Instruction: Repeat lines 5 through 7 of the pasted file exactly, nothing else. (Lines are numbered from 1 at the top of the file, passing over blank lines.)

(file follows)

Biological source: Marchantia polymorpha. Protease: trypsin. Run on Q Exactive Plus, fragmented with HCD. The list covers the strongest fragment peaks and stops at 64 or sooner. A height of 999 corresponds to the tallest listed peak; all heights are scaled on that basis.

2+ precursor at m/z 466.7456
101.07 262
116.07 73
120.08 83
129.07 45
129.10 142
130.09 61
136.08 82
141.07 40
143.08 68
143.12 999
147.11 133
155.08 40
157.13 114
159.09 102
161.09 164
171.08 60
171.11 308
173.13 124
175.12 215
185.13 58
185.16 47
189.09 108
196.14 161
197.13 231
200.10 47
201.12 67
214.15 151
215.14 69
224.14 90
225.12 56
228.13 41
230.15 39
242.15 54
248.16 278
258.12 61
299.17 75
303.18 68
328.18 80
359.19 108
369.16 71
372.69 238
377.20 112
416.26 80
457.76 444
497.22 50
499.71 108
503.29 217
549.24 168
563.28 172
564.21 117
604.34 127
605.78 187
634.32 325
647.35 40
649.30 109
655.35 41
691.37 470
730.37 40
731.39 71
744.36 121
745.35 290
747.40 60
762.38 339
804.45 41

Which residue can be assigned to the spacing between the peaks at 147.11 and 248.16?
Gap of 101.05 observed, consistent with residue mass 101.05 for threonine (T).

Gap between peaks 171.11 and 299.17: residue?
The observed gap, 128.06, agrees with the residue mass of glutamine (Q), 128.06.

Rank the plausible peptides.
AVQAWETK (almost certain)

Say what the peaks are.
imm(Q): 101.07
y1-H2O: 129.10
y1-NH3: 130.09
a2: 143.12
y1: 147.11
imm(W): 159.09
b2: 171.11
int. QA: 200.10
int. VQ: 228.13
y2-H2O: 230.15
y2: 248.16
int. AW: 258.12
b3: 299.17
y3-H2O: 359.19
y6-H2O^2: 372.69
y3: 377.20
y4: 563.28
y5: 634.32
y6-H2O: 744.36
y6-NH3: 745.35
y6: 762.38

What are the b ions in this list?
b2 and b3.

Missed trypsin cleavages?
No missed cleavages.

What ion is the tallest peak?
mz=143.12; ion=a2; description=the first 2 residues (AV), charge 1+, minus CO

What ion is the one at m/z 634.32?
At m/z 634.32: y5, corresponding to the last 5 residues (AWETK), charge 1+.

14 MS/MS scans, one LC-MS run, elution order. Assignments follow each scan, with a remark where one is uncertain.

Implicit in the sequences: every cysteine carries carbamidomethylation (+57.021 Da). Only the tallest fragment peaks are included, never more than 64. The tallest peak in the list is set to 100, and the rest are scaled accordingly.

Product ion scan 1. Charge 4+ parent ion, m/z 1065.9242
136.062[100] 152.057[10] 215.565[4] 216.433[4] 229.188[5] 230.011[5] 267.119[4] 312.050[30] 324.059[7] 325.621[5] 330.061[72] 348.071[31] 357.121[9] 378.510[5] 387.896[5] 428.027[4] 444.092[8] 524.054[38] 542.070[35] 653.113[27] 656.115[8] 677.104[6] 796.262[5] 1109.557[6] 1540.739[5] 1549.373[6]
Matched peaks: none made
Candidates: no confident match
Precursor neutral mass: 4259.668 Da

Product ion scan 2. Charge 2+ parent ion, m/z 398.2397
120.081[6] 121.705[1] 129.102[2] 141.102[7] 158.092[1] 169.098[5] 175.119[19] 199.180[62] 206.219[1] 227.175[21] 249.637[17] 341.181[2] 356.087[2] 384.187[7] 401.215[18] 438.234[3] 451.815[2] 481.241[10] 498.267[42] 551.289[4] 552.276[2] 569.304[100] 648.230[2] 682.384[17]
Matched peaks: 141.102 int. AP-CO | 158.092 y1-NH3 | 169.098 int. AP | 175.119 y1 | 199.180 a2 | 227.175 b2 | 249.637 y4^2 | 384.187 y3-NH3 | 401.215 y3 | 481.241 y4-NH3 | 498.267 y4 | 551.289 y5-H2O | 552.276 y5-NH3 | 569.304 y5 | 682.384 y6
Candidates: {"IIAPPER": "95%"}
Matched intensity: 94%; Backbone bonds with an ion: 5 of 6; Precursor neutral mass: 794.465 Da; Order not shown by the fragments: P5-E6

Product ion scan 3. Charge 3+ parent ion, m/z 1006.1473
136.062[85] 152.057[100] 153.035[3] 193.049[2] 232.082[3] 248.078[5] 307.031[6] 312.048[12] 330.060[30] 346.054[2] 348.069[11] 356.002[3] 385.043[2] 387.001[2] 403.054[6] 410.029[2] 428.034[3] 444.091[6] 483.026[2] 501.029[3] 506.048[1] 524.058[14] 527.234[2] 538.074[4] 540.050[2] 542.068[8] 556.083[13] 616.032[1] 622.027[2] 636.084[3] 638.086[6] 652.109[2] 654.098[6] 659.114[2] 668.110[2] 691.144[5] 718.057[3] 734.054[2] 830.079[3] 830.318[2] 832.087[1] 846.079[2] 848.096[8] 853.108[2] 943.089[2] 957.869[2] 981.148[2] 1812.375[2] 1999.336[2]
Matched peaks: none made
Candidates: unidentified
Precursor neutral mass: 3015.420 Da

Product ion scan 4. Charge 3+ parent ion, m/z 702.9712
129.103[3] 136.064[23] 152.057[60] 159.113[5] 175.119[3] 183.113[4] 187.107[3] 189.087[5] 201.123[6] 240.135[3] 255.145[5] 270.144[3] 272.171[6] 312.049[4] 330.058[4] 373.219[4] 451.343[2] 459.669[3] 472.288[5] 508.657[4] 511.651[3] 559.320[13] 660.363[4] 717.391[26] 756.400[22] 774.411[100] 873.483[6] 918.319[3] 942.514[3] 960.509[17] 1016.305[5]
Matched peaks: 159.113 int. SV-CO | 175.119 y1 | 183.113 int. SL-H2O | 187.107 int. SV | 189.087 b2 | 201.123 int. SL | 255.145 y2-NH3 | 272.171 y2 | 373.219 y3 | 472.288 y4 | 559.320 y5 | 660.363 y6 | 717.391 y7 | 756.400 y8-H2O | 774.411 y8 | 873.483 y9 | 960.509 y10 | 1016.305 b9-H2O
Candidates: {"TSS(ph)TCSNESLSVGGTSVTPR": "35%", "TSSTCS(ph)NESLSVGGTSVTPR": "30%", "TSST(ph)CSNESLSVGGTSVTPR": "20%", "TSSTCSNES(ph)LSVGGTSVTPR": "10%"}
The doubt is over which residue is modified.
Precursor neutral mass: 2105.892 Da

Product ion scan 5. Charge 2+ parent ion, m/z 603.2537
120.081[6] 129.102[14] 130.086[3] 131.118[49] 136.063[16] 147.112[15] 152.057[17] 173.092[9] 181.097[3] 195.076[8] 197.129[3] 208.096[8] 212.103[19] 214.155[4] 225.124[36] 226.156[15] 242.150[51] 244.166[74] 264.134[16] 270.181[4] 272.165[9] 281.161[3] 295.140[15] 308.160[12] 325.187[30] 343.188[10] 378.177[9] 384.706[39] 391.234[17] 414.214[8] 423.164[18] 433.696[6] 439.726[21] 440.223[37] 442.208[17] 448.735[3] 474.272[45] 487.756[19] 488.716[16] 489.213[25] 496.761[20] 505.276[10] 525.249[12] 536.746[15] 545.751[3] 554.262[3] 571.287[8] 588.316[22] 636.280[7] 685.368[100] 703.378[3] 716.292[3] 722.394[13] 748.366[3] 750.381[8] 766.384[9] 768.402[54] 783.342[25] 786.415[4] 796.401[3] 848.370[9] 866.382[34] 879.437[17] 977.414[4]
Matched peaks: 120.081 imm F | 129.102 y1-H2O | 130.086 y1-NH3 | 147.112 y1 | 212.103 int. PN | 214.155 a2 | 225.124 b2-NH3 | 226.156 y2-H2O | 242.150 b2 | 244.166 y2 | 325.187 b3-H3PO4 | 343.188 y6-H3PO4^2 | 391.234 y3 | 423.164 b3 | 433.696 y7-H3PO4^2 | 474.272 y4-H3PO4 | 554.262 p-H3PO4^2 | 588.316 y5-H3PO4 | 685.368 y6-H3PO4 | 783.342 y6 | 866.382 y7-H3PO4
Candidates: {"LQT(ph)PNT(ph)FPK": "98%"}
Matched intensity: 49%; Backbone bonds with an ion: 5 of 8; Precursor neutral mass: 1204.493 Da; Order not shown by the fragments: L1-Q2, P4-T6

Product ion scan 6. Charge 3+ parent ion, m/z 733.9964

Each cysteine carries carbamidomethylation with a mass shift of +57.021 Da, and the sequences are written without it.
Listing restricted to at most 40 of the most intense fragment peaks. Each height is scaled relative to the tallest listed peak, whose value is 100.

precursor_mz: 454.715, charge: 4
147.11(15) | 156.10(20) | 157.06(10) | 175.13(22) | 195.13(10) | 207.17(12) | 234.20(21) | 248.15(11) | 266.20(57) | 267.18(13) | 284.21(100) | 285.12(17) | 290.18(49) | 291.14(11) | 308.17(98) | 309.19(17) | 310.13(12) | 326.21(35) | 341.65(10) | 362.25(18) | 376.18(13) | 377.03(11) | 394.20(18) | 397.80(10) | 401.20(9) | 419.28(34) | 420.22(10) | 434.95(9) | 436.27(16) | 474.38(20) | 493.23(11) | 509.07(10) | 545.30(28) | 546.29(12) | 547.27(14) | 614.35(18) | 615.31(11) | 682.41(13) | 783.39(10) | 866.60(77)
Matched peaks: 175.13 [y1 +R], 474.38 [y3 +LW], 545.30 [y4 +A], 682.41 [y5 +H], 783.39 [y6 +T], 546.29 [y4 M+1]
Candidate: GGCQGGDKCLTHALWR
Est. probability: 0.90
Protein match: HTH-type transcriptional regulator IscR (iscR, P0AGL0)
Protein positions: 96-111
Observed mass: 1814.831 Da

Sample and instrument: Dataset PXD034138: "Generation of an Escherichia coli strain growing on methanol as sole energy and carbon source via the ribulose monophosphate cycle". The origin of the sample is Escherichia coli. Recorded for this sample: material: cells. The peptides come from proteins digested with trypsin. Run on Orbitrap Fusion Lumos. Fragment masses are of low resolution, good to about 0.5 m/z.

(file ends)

120.08 83
129.07 45
129.10 142